Happy Rosh Hashanah!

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Watch TV in Hebrew: Top 10 Israeli TV Shows for Learners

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One of the best ways to study any language is to expose yourself to real language as used by native speakers in natural, day-to-day contexts. Obviously, immersion is the most effective way to manage this, but not all of us have the opportunity to live in a country where the language we’re learning is spoken.

That’s where TV in Hebrew can come in handy. You can use this as a highly practical tool to expose yourself to native speech. In fact, even if we are staying in the country of our target language, or among natives of that country abroad, TV shows and movies have a certain advantage in that they allow us to pause and replay segments we wish to hear again—unlike people in real life, who tend to resist getting paused and replayed!

Another advantage of watching Israeli TV series is that they generally offer language learners very idiomatic language, as opposed to the more formal or fancy language you might encounter in literature or on the news. For this reason, TV shows are a great way to expand your vocabulary with everyday words and expressions—including slang and colloquialisms—as well as pick up on nuances of pronunciation and inflection.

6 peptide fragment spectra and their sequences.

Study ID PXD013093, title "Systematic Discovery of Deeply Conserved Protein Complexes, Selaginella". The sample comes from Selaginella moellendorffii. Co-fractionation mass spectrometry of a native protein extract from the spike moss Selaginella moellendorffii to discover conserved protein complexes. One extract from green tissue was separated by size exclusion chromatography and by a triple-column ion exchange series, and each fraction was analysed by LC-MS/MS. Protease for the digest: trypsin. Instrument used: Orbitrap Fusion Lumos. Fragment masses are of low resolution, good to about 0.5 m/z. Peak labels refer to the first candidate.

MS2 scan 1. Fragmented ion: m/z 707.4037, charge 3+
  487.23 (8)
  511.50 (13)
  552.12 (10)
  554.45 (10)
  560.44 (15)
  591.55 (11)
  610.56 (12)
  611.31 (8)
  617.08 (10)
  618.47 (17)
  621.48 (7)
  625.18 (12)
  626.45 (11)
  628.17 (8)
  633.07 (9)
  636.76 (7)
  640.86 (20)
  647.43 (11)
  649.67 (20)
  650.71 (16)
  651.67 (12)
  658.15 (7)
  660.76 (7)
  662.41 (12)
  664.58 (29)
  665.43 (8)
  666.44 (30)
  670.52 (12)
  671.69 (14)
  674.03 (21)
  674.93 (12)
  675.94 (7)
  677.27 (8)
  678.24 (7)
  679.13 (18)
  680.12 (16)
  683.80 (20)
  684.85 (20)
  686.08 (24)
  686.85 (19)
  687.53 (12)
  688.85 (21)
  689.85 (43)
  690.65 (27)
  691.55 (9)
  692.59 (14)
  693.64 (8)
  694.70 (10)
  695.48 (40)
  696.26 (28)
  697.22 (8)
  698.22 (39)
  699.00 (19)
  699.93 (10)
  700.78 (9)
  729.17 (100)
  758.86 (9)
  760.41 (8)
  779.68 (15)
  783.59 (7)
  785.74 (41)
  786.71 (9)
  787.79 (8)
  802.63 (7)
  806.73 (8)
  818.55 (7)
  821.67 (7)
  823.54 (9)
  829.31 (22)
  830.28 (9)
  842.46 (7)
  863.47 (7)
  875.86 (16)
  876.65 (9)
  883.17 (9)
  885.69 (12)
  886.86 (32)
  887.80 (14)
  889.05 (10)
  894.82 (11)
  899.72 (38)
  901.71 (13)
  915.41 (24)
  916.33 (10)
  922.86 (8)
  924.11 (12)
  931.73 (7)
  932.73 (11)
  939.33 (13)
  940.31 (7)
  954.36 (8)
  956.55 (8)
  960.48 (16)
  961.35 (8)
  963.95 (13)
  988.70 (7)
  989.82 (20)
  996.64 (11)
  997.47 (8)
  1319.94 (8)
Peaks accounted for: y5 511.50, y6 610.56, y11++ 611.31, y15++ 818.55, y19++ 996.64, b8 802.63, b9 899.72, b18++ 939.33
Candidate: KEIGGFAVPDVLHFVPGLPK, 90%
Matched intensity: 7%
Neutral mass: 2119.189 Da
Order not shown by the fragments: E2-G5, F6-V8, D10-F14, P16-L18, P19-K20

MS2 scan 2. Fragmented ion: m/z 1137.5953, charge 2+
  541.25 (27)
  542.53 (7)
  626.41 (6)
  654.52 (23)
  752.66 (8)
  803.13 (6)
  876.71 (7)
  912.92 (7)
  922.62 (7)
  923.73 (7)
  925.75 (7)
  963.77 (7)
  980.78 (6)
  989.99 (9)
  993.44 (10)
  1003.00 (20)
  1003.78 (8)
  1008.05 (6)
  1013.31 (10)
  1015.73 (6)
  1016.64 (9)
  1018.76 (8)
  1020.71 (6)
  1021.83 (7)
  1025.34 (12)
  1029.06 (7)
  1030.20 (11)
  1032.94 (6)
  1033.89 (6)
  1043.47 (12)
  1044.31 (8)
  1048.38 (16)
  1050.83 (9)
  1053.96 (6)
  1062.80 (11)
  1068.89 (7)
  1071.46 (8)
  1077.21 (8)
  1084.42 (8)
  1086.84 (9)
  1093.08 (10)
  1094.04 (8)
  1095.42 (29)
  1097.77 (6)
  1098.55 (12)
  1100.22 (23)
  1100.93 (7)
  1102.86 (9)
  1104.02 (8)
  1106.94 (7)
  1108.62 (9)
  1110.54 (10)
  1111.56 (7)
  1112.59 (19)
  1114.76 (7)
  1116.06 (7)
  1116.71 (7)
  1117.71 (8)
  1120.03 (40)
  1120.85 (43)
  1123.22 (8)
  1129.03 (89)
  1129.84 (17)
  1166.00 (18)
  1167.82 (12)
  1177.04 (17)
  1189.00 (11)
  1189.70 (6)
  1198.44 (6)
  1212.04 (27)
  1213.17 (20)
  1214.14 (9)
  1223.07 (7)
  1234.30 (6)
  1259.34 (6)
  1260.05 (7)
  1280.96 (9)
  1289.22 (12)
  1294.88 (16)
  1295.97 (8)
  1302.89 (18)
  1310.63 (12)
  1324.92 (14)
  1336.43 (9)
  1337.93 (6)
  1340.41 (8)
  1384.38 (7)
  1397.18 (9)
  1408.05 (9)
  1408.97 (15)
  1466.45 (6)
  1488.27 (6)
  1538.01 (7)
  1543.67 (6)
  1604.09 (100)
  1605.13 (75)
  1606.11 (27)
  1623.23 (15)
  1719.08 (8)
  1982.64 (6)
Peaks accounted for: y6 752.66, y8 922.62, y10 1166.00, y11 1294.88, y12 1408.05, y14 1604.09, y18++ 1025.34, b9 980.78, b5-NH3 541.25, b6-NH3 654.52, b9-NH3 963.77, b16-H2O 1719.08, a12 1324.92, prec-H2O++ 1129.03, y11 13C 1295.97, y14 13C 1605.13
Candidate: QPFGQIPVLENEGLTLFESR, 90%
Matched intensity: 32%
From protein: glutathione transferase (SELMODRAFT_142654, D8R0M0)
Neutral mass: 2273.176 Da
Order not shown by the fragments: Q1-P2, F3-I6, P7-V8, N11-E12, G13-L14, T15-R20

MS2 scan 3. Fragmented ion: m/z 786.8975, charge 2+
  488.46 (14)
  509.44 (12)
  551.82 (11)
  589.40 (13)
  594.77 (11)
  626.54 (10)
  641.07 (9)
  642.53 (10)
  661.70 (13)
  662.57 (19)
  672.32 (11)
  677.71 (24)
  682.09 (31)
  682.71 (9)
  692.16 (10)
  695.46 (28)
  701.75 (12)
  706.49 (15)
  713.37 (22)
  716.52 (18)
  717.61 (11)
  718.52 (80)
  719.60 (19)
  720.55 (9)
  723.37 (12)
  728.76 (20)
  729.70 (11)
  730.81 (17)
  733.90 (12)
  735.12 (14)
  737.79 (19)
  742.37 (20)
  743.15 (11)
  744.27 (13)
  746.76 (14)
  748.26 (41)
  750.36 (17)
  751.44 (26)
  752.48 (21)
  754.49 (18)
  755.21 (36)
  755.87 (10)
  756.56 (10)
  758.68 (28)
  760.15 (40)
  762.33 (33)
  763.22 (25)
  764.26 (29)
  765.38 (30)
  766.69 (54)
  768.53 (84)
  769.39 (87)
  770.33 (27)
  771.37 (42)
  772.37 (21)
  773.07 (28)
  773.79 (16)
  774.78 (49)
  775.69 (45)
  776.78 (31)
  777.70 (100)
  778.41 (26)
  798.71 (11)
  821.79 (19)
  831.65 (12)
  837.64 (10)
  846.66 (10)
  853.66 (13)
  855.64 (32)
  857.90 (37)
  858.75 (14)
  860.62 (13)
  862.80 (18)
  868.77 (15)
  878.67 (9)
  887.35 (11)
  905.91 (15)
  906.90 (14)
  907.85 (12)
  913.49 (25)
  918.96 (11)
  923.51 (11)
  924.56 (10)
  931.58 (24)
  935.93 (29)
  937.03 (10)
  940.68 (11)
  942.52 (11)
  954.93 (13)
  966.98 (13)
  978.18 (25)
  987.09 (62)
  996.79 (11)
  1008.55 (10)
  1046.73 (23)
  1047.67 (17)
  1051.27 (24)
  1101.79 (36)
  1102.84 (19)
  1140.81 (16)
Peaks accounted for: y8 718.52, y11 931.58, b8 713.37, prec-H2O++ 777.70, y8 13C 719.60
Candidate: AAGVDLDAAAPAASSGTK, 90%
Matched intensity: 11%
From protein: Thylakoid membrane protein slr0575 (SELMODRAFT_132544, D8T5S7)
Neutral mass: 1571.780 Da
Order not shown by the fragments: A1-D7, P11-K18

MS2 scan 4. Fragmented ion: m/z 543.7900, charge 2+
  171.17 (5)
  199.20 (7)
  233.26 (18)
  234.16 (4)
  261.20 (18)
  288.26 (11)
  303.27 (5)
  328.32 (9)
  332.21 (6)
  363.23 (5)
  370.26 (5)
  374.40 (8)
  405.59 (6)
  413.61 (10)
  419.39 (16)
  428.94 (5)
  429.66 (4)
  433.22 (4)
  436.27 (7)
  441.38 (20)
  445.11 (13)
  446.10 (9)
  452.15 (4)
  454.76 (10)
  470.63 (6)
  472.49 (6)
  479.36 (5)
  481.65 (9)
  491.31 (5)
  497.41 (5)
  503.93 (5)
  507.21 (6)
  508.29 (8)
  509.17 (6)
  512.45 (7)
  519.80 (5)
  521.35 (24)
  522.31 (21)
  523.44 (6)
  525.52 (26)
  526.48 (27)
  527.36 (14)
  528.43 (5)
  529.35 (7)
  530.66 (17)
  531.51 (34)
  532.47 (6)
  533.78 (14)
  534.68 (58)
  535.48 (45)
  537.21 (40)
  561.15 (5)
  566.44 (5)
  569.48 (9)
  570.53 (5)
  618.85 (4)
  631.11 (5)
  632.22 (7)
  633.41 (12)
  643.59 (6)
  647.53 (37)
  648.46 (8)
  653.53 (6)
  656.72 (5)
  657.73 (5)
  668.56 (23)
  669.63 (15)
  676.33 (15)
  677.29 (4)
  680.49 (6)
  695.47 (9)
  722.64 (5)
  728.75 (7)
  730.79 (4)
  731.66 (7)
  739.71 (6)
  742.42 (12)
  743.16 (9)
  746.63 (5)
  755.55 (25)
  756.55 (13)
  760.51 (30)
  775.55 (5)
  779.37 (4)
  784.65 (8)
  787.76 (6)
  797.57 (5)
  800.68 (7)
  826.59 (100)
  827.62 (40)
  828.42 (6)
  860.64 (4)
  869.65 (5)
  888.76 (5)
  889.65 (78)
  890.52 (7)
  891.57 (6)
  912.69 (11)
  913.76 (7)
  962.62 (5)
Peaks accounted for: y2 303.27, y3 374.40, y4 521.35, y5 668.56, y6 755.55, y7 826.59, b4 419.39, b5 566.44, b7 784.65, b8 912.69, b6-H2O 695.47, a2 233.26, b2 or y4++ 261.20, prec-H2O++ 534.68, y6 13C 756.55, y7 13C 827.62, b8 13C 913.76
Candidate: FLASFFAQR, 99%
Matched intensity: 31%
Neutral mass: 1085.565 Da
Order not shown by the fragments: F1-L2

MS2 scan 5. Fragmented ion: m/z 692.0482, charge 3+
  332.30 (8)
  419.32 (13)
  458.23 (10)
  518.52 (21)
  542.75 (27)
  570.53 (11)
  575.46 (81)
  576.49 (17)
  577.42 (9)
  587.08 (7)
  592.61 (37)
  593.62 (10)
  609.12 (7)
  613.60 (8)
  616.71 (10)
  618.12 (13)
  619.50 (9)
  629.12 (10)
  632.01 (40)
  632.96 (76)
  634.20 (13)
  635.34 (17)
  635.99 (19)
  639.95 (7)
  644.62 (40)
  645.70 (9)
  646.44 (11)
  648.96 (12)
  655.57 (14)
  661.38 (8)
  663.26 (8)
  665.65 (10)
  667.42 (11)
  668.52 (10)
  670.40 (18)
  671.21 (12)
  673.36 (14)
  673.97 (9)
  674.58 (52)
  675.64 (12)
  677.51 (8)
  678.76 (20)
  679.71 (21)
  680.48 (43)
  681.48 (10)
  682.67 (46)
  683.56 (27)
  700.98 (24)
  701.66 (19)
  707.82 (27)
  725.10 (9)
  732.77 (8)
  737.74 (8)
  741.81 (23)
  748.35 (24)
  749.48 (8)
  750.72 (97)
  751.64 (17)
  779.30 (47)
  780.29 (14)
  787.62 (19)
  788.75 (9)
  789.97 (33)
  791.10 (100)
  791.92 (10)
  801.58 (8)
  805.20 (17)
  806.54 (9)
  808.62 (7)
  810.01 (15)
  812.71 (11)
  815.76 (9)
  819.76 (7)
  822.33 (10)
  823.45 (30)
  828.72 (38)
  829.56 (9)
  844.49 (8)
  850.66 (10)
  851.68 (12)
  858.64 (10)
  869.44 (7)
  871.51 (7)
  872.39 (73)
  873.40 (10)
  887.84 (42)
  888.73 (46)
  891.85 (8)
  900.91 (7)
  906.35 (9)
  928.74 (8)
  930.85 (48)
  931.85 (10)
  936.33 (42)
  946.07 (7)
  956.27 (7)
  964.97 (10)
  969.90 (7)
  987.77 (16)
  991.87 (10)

And it goes without saying that watching Israeli TV shows is a fantastic way to improve your listening comprehension! The best thing of all is that, provided you choose shows that you like watching, TV can make language-learning a fun and relaxing activity which has been proven to improve learning abilities.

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Table of Contents

  1. Tips for Using Israeli TV Shows to Learn Hebrew
  2. Show #1: Ktzarim
  3. Show #2: Ha-Shoter ha-Tov
  4. Show #3: Fauda
  5. Show #4: Srugim
  6. Show #5: Eretz Nehederet
  7. Show #6: Slikhah al ha-She’elah
  8. Show #7: B’li Sodot
  9. Show #8: Mo’adon Laylah
  10. Show #9: B’ney Arubah
  11. Show #10: Ha-Gashash ha-Khiver
  12. HebrewPod101 is Here to Help You Learn the Fun Way!

1. Tips for Using Israeli TV Shows to Learn Hebrew

Study Books

Before we take a look at the top ten Israeli TV shows to learn Hebrew, let’s first see some of the most effective ways we can put TV shows in service of our language-learning goals.